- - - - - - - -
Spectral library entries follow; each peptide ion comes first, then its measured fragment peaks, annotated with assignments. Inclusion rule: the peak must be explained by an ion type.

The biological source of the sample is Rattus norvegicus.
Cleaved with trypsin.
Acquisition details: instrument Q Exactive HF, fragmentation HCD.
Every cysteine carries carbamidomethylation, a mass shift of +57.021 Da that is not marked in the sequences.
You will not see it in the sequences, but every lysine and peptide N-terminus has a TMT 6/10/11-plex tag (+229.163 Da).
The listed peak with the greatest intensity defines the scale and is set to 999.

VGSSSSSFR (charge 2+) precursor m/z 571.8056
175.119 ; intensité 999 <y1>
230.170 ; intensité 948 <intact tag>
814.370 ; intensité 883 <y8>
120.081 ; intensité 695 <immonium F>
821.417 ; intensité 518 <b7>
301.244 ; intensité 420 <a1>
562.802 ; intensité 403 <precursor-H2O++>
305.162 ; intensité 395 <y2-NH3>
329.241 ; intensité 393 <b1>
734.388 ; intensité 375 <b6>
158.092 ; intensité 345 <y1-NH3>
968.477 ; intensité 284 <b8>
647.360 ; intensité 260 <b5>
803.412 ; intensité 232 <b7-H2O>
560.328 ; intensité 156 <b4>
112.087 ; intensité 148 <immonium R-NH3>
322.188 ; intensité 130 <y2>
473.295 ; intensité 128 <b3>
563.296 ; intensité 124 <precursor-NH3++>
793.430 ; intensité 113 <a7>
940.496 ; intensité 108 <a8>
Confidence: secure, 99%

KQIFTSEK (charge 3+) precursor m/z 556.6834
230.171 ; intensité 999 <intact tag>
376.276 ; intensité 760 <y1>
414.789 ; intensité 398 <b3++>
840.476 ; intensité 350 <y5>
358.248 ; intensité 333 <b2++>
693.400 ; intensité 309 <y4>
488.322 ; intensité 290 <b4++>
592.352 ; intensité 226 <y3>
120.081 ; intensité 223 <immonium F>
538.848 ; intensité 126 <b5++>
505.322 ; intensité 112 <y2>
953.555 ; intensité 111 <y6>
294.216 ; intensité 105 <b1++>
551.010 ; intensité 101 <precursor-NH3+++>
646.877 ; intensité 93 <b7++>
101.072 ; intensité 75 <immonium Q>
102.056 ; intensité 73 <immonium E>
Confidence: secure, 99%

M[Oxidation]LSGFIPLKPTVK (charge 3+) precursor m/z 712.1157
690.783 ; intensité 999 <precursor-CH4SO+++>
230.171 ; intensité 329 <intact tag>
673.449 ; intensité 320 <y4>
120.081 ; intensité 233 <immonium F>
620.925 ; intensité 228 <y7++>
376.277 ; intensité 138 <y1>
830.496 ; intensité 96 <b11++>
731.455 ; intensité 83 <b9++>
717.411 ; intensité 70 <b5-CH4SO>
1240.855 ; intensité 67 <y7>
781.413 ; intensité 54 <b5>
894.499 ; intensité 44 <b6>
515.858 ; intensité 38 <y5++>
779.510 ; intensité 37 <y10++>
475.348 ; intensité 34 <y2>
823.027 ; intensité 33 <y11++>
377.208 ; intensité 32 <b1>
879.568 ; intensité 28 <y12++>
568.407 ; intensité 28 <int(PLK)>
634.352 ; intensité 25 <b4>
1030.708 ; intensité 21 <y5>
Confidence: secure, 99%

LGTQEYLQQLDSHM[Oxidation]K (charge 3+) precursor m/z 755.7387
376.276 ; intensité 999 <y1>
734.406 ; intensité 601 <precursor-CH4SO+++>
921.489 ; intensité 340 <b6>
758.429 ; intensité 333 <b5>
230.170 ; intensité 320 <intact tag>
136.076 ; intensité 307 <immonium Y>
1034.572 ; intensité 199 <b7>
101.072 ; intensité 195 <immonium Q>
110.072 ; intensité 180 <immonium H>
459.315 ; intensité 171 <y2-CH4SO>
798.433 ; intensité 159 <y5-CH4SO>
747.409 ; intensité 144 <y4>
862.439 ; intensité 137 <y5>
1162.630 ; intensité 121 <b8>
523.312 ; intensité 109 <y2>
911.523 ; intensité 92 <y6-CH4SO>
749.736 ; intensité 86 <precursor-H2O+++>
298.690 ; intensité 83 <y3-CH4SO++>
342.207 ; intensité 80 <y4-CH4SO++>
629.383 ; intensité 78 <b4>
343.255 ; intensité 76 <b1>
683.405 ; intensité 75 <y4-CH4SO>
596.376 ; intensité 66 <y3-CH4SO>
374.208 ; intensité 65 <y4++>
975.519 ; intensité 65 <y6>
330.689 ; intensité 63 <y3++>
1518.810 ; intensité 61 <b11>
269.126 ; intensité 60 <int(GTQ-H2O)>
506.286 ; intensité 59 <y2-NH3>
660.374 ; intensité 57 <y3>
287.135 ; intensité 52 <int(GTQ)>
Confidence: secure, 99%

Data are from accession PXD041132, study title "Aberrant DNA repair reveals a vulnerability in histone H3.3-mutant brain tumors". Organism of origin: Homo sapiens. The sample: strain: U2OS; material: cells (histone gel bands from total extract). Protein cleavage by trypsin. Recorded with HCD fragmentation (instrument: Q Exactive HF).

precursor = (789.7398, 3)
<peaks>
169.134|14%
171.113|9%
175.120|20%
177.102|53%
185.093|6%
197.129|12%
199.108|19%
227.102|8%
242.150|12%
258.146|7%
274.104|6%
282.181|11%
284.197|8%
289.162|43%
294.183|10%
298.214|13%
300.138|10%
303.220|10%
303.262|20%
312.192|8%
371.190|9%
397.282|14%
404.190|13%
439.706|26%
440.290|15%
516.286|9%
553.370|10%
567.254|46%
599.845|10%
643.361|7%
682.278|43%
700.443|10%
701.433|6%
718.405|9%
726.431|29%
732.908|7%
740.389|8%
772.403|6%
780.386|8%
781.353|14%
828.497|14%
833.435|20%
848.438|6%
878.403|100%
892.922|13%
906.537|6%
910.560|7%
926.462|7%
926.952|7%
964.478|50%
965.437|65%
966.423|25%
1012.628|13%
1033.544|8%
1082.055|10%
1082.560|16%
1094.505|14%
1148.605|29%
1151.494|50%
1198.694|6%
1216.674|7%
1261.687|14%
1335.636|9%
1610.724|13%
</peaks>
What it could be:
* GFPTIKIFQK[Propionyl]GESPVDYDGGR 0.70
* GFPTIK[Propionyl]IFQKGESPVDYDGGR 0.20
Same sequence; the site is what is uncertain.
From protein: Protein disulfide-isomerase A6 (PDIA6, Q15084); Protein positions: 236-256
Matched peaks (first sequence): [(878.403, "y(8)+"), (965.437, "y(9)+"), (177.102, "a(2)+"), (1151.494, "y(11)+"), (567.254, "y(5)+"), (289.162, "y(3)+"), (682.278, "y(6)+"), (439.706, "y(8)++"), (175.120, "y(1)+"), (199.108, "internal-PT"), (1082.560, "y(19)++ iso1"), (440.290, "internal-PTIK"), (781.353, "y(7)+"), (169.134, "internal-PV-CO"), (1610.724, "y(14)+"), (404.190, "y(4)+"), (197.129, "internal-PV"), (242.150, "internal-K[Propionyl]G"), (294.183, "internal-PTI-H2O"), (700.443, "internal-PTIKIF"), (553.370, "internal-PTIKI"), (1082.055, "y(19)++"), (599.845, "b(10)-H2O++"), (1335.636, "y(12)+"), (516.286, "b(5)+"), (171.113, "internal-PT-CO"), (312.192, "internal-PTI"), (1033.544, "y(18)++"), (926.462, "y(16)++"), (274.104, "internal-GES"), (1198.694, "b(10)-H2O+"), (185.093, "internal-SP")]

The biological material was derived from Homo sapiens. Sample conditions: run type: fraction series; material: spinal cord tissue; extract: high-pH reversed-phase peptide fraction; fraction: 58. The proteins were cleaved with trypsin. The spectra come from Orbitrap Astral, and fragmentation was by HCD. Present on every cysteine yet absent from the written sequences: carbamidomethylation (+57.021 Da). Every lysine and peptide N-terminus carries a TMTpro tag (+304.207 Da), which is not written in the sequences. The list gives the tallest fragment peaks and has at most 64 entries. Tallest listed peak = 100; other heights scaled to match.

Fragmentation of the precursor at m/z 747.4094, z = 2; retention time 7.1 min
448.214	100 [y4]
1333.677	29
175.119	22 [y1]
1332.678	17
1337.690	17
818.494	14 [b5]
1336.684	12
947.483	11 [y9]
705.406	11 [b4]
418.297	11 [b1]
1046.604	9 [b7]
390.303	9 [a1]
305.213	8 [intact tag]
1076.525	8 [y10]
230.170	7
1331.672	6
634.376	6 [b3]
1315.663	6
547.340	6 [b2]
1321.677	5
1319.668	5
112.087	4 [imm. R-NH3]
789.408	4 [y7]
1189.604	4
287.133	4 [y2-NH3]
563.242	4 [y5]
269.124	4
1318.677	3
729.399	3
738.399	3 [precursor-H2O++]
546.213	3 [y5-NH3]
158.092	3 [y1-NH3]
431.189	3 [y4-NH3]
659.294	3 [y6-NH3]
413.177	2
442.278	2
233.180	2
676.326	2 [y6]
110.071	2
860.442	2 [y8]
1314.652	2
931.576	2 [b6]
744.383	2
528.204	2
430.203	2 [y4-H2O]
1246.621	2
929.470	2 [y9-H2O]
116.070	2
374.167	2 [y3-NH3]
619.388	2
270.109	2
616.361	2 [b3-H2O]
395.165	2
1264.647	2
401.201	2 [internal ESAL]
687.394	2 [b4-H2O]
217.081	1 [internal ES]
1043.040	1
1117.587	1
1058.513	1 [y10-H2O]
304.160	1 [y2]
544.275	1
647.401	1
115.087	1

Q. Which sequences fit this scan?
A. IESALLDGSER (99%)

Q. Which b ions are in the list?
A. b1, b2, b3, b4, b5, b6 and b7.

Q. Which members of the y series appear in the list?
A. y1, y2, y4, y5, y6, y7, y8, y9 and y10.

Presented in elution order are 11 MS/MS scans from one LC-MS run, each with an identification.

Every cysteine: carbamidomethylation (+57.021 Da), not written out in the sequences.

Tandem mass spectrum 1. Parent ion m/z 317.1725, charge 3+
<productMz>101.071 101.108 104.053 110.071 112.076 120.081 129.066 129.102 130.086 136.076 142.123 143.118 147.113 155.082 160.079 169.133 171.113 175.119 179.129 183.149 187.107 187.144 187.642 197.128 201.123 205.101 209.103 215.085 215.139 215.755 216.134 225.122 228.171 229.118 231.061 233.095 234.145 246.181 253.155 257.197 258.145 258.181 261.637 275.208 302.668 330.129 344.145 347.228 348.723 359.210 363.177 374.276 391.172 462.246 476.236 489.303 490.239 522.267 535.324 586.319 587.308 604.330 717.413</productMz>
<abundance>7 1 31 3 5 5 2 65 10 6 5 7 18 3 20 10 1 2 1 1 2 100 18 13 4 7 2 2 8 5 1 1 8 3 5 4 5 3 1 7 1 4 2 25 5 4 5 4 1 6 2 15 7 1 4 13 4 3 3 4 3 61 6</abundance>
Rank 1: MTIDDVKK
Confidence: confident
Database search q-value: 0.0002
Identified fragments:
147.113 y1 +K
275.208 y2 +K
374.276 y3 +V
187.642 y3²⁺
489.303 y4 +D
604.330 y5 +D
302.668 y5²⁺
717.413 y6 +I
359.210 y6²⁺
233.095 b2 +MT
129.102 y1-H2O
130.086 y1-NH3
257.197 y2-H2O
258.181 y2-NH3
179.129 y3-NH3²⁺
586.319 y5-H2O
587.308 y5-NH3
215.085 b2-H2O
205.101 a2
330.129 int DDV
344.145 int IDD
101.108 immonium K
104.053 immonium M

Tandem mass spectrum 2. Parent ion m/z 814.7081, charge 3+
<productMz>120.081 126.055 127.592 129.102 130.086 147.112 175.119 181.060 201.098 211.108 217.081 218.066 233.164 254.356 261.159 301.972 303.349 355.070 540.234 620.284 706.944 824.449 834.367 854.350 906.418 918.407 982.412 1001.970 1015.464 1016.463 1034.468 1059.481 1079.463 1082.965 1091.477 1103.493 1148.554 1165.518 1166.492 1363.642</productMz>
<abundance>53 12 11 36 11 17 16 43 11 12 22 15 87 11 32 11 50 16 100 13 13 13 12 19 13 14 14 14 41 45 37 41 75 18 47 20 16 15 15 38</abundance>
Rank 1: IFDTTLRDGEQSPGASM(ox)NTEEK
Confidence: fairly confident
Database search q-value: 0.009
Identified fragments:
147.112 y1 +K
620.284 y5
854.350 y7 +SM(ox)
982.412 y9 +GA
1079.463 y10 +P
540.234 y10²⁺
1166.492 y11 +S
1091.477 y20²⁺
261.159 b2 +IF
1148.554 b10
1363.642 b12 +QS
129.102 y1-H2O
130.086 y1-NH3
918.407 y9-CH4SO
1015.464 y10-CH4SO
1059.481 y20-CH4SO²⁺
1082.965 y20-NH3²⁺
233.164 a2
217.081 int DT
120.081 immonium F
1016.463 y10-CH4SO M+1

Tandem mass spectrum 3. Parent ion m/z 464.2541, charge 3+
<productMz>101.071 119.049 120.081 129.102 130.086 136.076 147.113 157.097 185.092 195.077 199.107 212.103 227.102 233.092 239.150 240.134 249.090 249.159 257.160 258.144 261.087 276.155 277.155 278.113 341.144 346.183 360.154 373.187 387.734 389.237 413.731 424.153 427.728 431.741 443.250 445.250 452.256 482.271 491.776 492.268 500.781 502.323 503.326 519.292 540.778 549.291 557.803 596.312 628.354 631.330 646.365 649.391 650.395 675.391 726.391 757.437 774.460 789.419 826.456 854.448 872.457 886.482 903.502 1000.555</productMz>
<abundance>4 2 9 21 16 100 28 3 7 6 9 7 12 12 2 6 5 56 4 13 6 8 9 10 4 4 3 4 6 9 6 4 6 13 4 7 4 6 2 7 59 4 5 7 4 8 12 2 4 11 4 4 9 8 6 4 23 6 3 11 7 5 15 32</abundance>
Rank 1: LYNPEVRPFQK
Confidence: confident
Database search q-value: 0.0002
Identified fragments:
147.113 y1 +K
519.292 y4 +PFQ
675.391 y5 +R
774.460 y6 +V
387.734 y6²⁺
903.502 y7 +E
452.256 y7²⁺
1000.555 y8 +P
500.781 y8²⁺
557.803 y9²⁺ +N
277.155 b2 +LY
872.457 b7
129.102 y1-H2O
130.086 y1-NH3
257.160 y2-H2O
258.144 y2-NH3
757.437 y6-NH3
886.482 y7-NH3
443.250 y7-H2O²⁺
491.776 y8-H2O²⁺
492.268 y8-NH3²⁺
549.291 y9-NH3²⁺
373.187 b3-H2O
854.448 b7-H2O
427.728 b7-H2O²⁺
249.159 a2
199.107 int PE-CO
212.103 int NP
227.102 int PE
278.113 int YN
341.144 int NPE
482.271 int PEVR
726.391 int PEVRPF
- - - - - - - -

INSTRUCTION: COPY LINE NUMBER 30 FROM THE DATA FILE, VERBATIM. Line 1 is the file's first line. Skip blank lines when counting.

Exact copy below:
Confidence: secure, 99%